Nervous investors, focusing on negative economic news instead of long-awaited cuts in overseas interest rates, on Thursday sent the Dow Jones industrial average reeling to its lowest level since the Oct. 19 crash, renewing fears of further sharp declines.
The 72.44-point plunge, to a close of 1,776.53, represented a drop of 3.92% and was the ninth-biggest single-day point loss ever. The decline was suffered broadly, with about five stocks falling for each that rose on the New York Stock Exchange. Volume was moderately heavy at 204.16 million shares, up from 148.89 million Wednesday.
The nose dive had many analysts and traders bracing for the possibility of the Dow approaching the 1,738.74 level set at the close of Black Monday's 508-point free fall. Such a "test" of that Oct. 19 floor has been awaited for weeks as an indicator of the market's underlying strength.
If the Dow can hold firm around that level, it would boost investor confidence and set the stage for a new rally, analysts say. But if the Dow breaks significantly below that support level, confidence would be so eroded that another panic selling wave could ensue.
Rate Cuts Ignored
"You're in a major bear market here," said Richard Russell, editor and publisher of Dow Theory Letters, a La Jolla newsletter. If the Dow sinks below the Oct. 19 level, which could happen today, "you would get another nasty decline."
Thursday's slide came despite a move by West Germany's central bank to cut its important discount rate by half a percentage point. That was accompanied by reductions in key rates by central banks in Britain, France, Switzerland, Belgium and the Netherlands.
The moves were designed to spur investment and spending while also increasing demand for U.S. exports, thereby fueling demand for dollars and helping to offset the staggering U.S. trade deficit.
"The fact that the market did not respond is in itself very bearish," said George Dorian, technical analyst with Wedbush Securities in Los Angeles.
However, analysts said, the European interest rate cuts were to some degree already expected by the stock market. Instead, investors focused on negatives, such as disappointment over Japan's failure to go along with the cuts, said Hugh Johnson, chief investment officer for First Albany Co.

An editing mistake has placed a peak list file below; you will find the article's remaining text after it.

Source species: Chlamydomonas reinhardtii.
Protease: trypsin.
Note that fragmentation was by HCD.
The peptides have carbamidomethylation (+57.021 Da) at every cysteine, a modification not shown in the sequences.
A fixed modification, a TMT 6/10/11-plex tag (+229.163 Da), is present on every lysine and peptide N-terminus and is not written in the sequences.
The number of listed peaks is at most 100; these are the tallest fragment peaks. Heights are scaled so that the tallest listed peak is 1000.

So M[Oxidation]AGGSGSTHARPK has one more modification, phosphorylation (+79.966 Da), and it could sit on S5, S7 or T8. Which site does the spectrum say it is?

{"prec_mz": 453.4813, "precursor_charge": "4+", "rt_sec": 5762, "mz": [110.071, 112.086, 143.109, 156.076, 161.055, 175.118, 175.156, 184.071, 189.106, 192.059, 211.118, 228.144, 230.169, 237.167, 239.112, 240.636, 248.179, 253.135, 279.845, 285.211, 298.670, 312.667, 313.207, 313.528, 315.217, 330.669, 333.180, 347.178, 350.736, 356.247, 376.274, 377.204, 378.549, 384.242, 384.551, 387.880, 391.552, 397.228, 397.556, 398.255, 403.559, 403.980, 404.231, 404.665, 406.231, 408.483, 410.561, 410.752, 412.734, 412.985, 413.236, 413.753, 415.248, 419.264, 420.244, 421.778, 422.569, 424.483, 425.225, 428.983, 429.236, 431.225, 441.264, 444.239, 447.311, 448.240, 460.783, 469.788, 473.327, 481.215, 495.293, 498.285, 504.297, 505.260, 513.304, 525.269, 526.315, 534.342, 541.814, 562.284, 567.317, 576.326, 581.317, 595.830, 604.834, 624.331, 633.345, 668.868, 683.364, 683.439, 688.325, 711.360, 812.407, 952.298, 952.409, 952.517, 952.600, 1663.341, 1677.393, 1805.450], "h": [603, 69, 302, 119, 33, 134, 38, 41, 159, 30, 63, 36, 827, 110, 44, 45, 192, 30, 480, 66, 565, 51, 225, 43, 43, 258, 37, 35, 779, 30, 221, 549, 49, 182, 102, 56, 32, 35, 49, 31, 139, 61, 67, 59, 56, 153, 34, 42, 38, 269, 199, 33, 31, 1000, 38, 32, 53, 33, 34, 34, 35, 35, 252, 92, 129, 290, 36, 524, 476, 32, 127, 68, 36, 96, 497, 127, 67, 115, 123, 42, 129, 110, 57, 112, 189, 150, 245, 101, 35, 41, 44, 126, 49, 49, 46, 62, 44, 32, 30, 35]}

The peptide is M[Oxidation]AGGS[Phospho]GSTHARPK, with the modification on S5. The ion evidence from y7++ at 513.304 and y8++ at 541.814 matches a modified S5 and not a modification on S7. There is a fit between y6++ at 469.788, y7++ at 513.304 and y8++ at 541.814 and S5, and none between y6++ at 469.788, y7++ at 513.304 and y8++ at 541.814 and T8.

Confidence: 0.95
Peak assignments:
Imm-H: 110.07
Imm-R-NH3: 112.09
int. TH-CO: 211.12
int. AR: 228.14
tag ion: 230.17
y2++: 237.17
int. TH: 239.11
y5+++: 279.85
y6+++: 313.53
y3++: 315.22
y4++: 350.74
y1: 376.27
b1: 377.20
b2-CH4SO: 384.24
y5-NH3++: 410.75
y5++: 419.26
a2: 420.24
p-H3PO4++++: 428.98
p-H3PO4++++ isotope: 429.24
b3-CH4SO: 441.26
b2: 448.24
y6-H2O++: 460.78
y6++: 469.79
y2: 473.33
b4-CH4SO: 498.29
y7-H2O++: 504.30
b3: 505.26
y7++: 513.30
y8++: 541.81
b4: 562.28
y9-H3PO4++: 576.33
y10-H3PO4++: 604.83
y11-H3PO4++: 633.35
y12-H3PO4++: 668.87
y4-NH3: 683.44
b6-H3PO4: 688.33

Investors were also unimpressed by the dollar's performance in foreign exchange markets, where it strengthened only moderately on the interest rate news. The dollar's less than impressive gains suggested that further declines in the greenback may be ahead, which in turn could lead to higher interest rates, higher inflation and a weaker economy, Johnson said.
"The outlook for the economy in 1988 has darkened," Johnson said.
Also depressing stocks were disappointing retailers' sales reports for November, showing flat to slightly better results despite heavy discounts and promotions. That raised further fears about an recession in the aftermath of the stock crash.
Retailing stocks accordingly were among the worst hit in Thursday's trading, with Sears Roebuck, K mart and J. C. Penney all recording declines.
Program Trading Blamed
More selling pressure was blamed on statements Thursday by widely followed market guru Robert R. Prechter, editor of the Elliott Wave Theorist newsletter in Gainesville, Ga. He reportedly said the Dow would fall to the mid-1,600 level by the middle of this month.
Computerized program trading was blamed for a late selloff, as the Dow recorded its biggest losses in the final few minutes of the session.
One key to the market's performance today will be the government's release of employment data for November, First Albany's Johnson said. The markets are expecting a rise in non-farm payroll employment of about 125,000 to 150,000, he said. But if the number is disappointing, further selling could follow, he said.
Analysts differed on whether the Dow could mount a rally if the Oct. 19 closing level is reached. Wedbush's Dorian said reaching that level would bring in a wave of buyers, pushing stocks higher.
Others, however, were not so optimistic. Newsletter editor Russell noted that even though the Dow is still 38 points above its Black Monday low, the average stock is actually below its Oct. 19 low. That, he said, sets the stage for further selling pressure as investors who came in to buy after Oct. 19--in hopes of quick profits--find themselves facing losses instead.